Energy

Exxon And Chevron Face Renewed Pressure From Shareholders Over Global Warming

(REUTERS/Sergei Karpukhin)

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Chris White Tech Reporter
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Mega oil companies ExxonMobil and Chevron faced renewed campaigns from shareholders concerned about so-called man-made global warming at a meeting Wednesday.

Exxon is under the most scrutiny, as the oil company maintains it has not misled the public or its shareholders about the supposed existential threat posed by global warming. Anti-Exxon activists and shareholders, such as from mega-public pension California Public Employees Retirement System (CalPERS), have worked overtime attempting to get the massive oil company to change its ways.

CalPERS, for its part, refused to divest its Exxon assets in April even as Democratic legislators pushed and prodded the pension to dump the oil producer. Retirement pension officials said global warming may actually get worse if they sold the Exxon stock, because the pension fund would no longer be able to influence the company from the inside.

Now CalPERS, which holds more than $1 billion of Exxon stock, is making good on its promise to do its level best to force a change within Exxon.

“Companies like Exxon and Chevron, they’re clinging to bygone assumptions,” Anne Simpson, a spokesperson with the massive retirement fund told reporters. “This is their Kodak moment. If they want to still be in business in 30 years, they have to understand the changes that are taking place.”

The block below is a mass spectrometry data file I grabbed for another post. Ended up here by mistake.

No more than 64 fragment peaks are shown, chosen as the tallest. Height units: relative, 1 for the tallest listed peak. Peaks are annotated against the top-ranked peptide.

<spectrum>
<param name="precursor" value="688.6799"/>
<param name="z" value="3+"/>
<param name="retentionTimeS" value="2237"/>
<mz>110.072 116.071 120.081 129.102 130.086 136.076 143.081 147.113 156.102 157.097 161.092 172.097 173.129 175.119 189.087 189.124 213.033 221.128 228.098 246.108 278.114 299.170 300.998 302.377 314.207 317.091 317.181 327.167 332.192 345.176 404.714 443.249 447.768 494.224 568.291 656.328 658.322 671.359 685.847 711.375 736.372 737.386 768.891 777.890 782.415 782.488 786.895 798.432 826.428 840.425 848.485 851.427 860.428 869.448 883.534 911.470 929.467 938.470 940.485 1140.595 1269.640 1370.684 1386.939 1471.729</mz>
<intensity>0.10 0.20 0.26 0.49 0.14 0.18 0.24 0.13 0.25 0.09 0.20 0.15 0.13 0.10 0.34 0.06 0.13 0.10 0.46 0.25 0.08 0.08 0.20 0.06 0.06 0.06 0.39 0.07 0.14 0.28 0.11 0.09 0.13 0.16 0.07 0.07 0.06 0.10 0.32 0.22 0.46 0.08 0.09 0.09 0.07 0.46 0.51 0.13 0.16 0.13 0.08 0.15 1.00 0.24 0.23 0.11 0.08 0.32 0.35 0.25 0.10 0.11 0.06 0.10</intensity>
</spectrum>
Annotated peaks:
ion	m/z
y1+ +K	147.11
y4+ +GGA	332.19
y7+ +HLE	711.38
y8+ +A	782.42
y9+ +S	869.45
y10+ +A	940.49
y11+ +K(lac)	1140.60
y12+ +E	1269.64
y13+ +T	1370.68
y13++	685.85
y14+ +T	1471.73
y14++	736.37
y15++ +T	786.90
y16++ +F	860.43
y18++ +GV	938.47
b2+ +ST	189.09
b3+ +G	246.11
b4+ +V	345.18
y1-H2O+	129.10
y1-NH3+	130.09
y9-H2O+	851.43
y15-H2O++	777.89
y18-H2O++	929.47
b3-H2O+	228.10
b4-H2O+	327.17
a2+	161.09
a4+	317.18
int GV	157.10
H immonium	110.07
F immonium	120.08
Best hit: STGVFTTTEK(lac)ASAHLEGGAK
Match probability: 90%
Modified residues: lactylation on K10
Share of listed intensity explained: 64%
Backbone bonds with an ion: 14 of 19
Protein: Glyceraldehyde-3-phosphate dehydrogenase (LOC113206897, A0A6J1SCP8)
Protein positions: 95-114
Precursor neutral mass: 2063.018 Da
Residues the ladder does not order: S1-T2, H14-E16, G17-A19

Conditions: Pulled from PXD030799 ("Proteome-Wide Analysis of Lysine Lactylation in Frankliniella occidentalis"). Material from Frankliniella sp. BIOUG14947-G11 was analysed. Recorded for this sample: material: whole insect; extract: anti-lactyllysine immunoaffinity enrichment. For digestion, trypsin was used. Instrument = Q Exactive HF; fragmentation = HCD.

The “Kodak moment” comment has a double meaning — it may refer, for example, to a moment when Exxon was exposed as charlatans, or the moment when the company refused to move into the world of renewable energy.

The implication is that Exxon needs to change its ways or risk falling out of sorts in a world turning toward green energy.

Exxon is getting kicked, poked and prodded by environmental activists, shareholders, and even the U.S. government, for supposedly misleading people about climate change.

The New York State’s comptroller, for instance, won a battle against Exxon earlier this year when the U.S. Securities and Exchange Commission ruled it must allow shareholders to vote on proposals requiring it to detail how its business will be hurt by government mandated carbon emission reductions.

“We believe it’s incumbent upon us as owners to find out what they’re doing (on climate research) and how that will affect their long-term business plan,” Pete Grannis of New York State’s comptroller’s office, told reporters. “It’s almost impossible to imagine they haven’t been doing some of this already.”

Much of the pressure has come by way of anti-fossil fuel activists on the left, some of whom actually pushed research in peer-reviewed journals blaming companies for global warming.

Environmental activists, Politico reported in early May, met at a conference in La Jolla, California, in 2012 and floated the idea of using “peer-reviewed research” to excoriate companies like Exxon for supposedly contributing to global warming.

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